In this work, we evaluated the impact of different levels of accuracy in PET AC in a quantitative dynamic brain [18F]-FDOPA-PET/MRI study. In the present study, we used as reference an atlas-based μ-map, based on MRI-T1w images , whose reliability has been demonstrated in different independent studies [14, 15], consistently showing errors < 3% compared to CT in different brain regions. The evaluated μ-maps were the two μ-maps provided by the vendor with the software version VB20P, one based on the two-point Dixon MR sequence, and the other one including also bone, extracted from the dUTE MRI sequence. In addition, we included an in-house-developed MRI-based AC, already evaluated in previous studies encompassing static PET experiments .
While the μ-mapDXN does not contain bone information, the μ-mapdUTE represents the bone information with one constant LAC value (0.15 cm−1). In contrast, the μ-mapdUTE−R2 and pCT contain the bone information in a continuous spectrum of LAC values, more similar to how CT represents the bone information. Independently of the LAC values, the level of overlapping of bone from μ-mapdUTE and μ-mapdUTE−R2 compared to pCT was measured with the Jaccard index and NMI, resulting in the in-house-developed μ-map showing more overlapping.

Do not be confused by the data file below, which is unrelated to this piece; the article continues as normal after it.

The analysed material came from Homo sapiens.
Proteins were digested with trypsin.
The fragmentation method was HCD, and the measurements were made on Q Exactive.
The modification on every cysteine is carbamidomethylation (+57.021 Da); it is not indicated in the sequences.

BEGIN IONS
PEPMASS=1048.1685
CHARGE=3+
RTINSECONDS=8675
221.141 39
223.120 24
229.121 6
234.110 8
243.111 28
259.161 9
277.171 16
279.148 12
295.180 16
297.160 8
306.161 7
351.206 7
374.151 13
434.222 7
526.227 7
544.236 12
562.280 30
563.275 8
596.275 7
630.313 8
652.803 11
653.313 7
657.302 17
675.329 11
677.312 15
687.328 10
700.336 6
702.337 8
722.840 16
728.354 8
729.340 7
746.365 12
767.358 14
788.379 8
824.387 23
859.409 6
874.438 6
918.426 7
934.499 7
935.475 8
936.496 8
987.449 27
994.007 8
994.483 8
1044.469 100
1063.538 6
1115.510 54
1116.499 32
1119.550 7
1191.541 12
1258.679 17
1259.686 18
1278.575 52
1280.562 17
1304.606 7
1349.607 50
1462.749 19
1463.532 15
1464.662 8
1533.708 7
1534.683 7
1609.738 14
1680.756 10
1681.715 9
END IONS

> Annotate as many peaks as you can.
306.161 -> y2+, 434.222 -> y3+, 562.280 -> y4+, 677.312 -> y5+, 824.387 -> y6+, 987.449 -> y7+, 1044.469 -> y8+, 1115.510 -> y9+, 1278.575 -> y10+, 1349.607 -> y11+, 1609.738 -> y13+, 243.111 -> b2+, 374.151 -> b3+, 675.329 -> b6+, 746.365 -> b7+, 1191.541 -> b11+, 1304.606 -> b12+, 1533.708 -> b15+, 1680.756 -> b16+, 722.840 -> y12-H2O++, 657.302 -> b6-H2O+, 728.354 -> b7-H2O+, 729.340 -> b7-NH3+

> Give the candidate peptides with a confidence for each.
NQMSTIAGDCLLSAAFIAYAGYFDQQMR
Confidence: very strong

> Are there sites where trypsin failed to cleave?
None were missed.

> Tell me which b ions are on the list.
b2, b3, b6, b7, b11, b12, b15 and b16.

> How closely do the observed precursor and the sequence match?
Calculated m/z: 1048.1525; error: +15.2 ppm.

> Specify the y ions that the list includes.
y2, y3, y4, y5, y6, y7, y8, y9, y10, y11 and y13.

We further calculated the En in absolute quantification at the different time points of the dynamic PET scan, by comparing each PET reconstructed frame using μ-mapDXN, μ-mapdUTE, and μ-mapdUTE−R2 compared to pCT. In general, the activity concentration measured in PET-reconstructed images obtained with μ-mapDXN, μ-mapdUTE, and μ-mapdUTE−R2 were lower than those obtained with pCT (En < 0%), indicating that bone (volume or density) in μ-mapdUTE and μ-mapdUTE−R2 was underestimated compared to pCT. Results showed that the in-house-developed μ-mapdUTE−R2 outperformed the two μ-maps provided by the vendor, resulting in an error of < 6%, below the test-retest error in [18F]-FDOPA-PET studies . μ-mapdUTE led to more accurate PET images (lower En) compared to μ-mapDXN, as expected, due to the inclusion of bone in the μ-map. En measured along time was constant in all subjects with all the μ-maps after 8 min post-injection.